Why not capitalize on easy, predictable service that’s almost never a rush job?
Five different types of service techs everyone knows, based on how they manage their tools
This story begins with the lack of a garage when I was growing up. Tools never had a consistent place in my house. Every time I blew up a tire or popped a chain on a bicycle, I would spend more time tracking down the correct wrench (or my trusty and incorrect rusty adjustable wrench) than the repair took. But then things changed.
Fast-forward my life a bit to my first job as a parts runner. As I would be carrying in boxes of filters, pads, or plugs, I paid special attention to how techs organized their tools. I was always fascinated by how differently each tech tailored their bay to their individual approach to repair. I was focused on the organization and how that impacted their ability to do their job efficiently. I was, however, blissfully naïve to one of the most important factors: the cost. I received a lesson in economics years later while I was working the counter at a shop. I complimented one of the techs on his flashlight and asked him where he got it. He explained that he bought tools from a guy that stopped by the shop. That was strange to me, but I made the mistake of letting him know I wanted one. The lesson I learned? Ask about price. I couldn’t imagine that it took a six-week layaway payment plan to afford a flashlight.
That was when I was able to really grasp why there were so many different approaches to each tech’s setup in his bay. Let’s meet some recurring characters who represent how people rank different factors in the decision-making process. Note these people are all fictional, yet at the same time very, very real people.
The highly experienced, photographic memory tech
This wrench has a 40-year-old Snap-On box, but inexplicably that’s never where his tools are. He has an overfilled cart and extra benches that are covered in parts and tools. This guy is like a mechanical packrat. To anyone else there is absolutely no sense of organization, but his ability to remember exactly where everything is allows him to function more quickly on complex jobs than the guy that has everything (in what most people would call) its logical place.
The “brand-name-or-nothing” tech
I’ll admit when I was younger, this was the coolest guy. You know this tech; every shop has one. He always has the cleanest, most expensive setup and everything is always purchased brand-new. He was the first guy that had a box that wasn’t red. (That was a big deal back then!) In addition to his super-nice toolbox, he also has a super-nice lunchbox: this tech is always forking over his lunch money to the nice man on the tool truck. Constant new tool discussion can be grating, but you want to befriend this mechanic. This is the guy to see to borrow I-just-need-this-one-once-in-my-life tools.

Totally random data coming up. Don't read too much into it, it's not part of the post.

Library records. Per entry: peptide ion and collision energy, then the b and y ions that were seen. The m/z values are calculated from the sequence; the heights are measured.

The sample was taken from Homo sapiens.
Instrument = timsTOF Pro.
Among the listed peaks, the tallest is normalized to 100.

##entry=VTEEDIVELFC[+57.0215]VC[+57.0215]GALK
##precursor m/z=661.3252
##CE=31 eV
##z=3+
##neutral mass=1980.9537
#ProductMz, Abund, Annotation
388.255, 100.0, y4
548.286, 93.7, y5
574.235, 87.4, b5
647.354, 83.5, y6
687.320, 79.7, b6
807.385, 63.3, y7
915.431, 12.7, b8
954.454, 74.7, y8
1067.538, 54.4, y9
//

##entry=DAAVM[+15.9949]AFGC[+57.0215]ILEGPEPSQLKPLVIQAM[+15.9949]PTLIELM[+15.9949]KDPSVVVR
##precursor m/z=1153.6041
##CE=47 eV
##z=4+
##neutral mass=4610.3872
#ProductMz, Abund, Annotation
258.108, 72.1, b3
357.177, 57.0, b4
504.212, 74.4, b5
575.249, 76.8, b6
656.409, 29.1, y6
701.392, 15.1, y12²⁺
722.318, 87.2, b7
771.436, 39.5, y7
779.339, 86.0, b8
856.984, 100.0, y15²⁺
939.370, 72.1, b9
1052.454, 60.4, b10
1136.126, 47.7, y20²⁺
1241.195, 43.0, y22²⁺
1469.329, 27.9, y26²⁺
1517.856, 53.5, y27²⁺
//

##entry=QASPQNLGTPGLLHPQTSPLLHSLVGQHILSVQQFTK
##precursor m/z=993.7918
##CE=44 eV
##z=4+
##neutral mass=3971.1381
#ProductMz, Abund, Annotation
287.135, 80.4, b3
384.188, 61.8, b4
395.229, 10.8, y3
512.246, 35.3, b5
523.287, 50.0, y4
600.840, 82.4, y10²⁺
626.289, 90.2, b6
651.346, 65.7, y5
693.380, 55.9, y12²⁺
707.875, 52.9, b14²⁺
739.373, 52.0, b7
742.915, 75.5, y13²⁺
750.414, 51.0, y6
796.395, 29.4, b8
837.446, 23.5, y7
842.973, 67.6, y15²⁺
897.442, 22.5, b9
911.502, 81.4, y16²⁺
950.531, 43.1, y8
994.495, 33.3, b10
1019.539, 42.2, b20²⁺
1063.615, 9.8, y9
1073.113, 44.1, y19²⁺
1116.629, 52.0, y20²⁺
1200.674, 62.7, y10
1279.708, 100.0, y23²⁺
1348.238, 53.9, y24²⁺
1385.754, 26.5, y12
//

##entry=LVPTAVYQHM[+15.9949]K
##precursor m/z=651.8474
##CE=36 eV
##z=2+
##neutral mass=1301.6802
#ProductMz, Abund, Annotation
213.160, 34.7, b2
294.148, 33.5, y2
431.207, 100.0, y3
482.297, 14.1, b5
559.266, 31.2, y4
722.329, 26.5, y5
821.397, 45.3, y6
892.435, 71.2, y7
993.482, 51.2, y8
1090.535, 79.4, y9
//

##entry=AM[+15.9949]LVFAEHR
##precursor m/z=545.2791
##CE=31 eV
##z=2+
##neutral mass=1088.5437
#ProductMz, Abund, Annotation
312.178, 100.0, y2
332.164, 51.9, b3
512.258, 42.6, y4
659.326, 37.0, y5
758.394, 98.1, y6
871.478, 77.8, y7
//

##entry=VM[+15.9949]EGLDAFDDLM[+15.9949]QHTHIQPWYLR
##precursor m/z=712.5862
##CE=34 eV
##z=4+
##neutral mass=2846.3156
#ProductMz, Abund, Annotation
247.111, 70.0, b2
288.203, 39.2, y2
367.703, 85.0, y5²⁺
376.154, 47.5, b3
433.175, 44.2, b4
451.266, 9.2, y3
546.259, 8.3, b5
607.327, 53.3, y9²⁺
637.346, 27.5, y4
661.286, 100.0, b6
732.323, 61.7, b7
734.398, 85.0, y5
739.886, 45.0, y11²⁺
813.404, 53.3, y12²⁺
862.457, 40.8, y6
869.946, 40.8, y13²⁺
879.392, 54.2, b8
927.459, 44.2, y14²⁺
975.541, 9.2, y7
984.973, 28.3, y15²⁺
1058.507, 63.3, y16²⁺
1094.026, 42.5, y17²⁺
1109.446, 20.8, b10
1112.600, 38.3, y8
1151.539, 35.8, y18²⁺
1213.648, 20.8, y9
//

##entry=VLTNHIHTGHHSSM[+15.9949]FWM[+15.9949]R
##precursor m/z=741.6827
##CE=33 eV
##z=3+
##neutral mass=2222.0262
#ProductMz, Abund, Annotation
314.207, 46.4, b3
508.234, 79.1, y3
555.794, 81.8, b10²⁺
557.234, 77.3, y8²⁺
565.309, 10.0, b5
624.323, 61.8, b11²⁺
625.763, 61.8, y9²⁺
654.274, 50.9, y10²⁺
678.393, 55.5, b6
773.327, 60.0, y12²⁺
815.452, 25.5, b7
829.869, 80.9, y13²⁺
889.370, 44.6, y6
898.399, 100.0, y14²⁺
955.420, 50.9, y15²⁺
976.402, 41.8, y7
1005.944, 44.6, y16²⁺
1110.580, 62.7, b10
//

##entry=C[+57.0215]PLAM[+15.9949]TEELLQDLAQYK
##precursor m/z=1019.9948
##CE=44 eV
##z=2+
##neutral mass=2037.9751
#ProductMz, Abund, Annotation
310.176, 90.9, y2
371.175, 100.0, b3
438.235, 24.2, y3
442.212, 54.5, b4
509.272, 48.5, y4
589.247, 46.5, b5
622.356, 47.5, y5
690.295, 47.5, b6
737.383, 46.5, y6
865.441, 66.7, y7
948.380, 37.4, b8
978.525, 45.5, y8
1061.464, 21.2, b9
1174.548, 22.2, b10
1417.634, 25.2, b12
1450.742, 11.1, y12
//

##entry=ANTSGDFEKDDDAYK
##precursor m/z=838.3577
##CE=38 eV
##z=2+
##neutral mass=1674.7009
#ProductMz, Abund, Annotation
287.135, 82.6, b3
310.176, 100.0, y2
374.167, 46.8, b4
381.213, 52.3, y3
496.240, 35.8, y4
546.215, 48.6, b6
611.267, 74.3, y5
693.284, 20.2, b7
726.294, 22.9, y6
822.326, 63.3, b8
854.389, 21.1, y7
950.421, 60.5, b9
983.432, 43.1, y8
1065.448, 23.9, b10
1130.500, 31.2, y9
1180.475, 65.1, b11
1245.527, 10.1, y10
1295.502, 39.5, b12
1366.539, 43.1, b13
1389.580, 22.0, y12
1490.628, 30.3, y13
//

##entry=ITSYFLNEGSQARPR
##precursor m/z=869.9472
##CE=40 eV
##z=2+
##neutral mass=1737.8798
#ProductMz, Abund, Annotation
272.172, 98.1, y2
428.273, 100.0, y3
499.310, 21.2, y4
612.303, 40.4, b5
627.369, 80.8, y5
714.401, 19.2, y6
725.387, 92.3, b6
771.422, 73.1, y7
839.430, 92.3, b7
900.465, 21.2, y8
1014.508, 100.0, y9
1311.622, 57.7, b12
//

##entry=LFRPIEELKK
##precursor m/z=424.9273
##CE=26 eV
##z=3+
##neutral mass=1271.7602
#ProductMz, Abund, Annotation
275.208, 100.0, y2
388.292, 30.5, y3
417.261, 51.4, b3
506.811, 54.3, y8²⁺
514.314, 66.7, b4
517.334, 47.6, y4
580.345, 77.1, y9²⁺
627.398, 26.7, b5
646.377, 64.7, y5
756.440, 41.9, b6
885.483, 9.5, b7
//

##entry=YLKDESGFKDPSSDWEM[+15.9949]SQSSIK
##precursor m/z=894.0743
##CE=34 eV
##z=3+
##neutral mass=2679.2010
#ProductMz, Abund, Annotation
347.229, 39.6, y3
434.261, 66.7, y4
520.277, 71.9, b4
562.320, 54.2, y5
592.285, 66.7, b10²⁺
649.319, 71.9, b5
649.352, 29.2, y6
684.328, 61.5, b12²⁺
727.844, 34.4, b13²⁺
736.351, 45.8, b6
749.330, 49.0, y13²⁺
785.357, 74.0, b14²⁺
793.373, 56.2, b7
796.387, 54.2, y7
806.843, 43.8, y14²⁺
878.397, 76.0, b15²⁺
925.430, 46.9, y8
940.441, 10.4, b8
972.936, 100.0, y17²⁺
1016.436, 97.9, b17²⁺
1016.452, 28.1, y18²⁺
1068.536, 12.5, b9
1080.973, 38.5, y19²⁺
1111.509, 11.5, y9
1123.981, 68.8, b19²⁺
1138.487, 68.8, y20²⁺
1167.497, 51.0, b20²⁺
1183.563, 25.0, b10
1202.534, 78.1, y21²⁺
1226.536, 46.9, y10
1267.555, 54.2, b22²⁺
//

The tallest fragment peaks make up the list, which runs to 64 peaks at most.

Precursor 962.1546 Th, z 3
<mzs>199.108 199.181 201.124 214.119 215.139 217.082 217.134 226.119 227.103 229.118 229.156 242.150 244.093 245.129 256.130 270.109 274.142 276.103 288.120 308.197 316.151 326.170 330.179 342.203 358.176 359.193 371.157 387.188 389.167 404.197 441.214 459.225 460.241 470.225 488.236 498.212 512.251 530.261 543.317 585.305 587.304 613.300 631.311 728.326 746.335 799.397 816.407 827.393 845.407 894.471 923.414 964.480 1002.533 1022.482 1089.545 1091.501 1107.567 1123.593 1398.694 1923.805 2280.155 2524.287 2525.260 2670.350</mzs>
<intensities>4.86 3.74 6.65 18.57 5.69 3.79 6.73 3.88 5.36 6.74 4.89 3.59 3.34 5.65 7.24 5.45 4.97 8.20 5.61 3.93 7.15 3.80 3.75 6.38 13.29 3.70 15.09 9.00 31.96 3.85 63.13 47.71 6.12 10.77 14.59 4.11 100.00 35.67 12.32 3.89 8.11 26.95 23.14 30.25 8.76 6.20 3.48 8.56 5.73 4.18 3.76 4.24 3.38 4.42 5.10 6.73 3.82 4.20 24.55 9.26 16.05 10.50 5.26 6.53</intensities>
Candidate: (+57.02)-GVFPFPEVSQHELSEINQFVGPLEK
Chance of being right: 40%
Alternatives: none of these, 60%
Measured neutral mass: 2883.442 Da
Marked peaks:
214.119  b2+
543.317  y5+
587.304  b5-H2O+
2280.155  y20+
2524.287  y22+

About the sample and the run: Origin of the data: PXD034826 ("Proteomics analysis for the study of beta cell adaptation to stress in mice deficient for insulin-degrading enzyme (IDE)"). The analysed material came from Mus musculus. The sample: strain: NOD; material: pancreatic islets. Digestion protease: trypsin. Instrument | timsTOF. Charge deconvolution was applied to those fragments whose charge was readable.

The “I don’t need to spend money on where my tools live” tech
This guy is the polar opposite of the tech described above. You can quickly identify his box by the multiple stacks of beat-up Craftsman, Kobalt, US General, and completely unknown boxes that looked like they were dragged out of a river a thousand years ago. This tech often owns a lot of tools, valuing those since they actually make him money. However, this unfortunate soul can never actually find any of them because they’re squirreled away in 75 tiny drawers.
The “I can get any job done with the oldest tools known to man” tech
This could be the most impressive mechanic. He has a way to get every job done quickly and efficiently, but the tools are so archaic you can’t even recognize them. The results are often fantastic, though, because he’s been using those same tools since the car was invented. Drum brake lining rivet tool? He’s got one. Carb synch tool? Which one would you like to borrow? Generator growler? That’s at home; you can come by after work.
And now, I present to you, the Universally Most Hated Tech In Every Shop. Drumroll, please!
The “Why spend money on tools when I can just use yours” tech
Oh boy. You can always spot this guy because he’s never at his toolbox. Instead, you’ll spot him standing at YOUR bench with an expensive tool (also yours, of course) sitting on it, waiting for you to return so he can ask to use it. This is someone who sees nothing wrong with repeatedly borrowing a 14mm wrench, helping himself to your washer fluid, and never buying you lunch. Maybe it’s alimony or maybe it’s apathy, but something prevents this goober from acting like a normal human being.
All kidding aside, is it really worth it to spend a small fortune on tools? My opinion, formed over the last few decades, has shifted a bit. There used to be such a large gap between quality tools and boxes and the cheap stuff. If you needed to make a living and put food on the table, the initial investment was worth every penny! Times are beginning to change, though. The quality gap between the high-end stuff vs. cheaper options is narrowing. The quality gap is actually closing faster than the price gap, meaning there’s an option to develop a mix that works for you. Would I choose to make a living utilizing multiple $100 Craftsman boxes? No. But I’m also not willing to spend $10,000 on the latest tool-truck box, either. For my use these days, there are plenty of durable options in between, and the same holds true with tools.
Say, you got a door spring compressor I can use real quick?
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